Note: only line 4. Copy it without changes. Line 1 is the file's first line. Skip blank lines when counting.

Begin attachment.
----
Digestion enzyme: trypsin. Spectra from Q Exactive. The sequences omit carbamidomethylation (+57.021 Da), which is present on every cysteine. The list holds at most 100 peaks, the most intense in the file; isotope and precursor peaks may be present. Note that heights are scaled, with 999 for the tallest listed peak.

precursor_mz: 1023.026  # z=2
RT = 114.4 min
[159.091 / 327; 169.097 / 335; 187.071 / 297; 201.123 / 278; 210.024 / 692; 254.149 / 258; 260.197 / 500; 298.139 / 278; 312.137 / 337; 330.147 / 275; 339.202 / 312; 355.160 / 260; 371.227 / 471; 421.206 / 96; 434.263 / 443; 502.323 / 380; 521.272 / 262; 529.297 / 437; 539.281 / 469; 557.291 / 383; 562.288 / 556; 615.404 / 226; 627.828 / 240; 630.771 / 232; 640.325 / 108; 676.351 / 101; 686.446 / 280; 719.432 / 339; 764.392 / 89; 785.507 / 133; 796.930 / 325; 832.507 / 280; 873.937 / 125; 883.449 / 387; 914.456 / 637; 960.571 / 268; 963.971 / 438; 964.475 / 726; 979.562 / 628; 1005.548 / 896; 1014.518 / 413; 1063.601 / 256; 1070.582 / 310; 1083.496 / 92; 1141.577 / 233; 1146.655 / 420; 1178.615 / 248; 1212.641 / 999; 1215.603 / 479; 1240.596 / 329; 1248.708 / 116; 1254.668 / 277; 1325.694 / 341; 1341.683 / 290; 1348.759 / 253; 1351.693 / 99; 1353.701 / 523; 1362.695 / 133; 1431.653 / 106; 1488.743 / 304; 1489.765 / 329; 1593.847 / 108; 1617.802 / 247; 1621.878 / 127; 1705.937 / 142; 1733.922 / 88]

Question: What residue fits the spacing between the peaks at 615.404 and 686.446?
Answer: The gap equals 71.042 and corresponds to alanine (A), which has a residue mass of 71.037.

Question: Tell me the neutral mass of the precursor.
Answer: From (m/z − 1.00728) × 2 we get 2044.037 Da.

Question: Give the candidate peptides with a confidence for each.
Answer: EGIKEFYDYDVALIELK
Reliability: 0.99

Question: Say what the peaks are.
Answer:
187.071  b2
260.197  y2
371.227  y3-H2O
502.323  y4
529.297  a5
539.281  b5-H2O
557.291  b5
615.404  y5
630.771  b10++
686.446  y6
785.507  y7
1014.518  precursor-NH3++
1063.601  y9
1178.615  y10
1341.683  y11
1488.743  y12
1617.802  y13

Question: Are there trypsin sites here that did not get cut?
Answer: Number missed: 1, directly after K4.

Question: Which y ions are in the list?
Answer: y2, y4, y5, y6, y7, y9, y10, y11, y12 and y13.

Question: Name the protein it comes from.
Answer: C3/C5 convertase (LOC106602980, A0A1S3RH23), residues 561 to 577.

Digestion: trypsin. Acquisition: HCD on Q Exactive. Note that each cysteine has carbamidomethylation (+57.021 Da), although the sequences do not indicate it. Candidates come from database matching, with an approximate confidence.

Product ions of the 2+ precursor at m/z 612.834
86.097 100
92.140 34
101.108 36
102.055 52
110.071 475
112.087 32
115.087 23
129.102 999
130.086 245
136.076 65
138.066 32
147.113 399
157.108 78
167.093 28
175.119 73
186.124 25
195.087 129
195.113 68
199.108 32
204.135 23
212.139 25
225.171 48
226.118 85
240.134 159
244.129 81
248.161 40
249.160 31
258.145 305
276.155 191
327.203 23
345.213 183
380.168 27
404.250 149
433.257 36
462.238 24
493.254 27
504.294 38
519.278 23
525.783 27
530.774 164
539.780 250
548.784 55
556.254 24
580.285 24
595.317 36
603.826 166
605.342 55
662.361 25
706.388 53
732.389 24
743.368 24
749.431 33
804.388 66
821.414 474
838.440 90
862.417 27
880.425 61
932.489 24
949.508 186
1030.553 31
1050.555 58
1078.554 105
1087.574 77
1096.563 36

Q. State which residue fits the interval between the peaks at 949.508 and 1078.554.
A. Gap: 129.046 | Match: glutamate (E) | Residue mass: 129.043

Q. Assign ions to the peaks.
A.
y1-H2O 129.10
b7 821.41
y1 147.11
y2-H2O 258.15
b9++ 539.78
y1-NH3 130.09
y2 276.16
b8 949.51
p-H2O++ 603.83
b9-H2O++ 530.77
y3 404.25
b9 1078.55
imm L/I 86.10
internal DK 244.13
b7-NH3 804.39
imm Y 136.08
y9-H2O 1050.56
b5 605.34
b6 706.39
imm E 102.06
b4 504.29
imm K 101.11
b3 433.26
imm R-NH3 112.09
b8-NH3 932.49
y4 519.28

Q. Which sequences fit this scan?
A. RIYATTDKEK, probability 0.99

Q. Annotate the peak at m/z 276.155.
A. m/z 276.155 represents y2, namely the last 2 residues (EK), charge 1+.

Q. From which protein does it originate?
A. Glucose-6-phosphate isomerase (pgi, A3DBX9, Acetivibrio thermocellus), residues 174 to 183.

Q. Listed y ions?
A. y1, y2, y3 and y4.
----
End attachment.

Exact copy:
[159.091 / 327; 169.097 / 335; 187.071 / 297; 201.123 / 278; 210.024 / 692; 254.149 / 258; 260.197 / 500; 298.139 / 278; 312.137 / 337; 330.147 / 275; 339.202 / 312; 355.160 / 260; 371.227 / 471; 421.206 / 96; 434.263 / 443; 502.323 / 380; 521.272 / 262; 529.297 / 437; 539.281 / 469; 557.291 / 383; 562.288 / 556; 615.404 / 226; 627.828 / 240; 630.771 / 232; 640.325 / 108; 676.351 / 101; 686.446 / 280; 719.432 / 339; 764.392 / 89; 785.507 / 133; 796.930 / 325; 832.507 / 280; 873.937 / 125; 883.449 / 387; 914.456 / 637; 960.571 / 268; 963.971 / 438; 964.475 / 726; 979.562 / 628; 1005.548 / 896; 1014.518 / 413; 1063.601 / 256; 1070.582 / 310; 1083.496 / 92; 1141.577 / 233; 1146.655 / 420; 1178.615 / 248; 1212.641 / 999; 1215.603 / 479; 1240.596 / 329; 1248.708 / 116; 1254.668 / 277; 1325.694 / 341; 1341.683 / 290; 1348.759 / 253; 1351.693 / 99; 1353.701 / 523; 1362.695 / 133; 1431.653 / 106; 1488.743 / 304; 1489.765 / 329; 1593.847 / 108; 1617.802 / 247; 1621.878 / 127; 1705.937 / 142; 1733.922 / 88]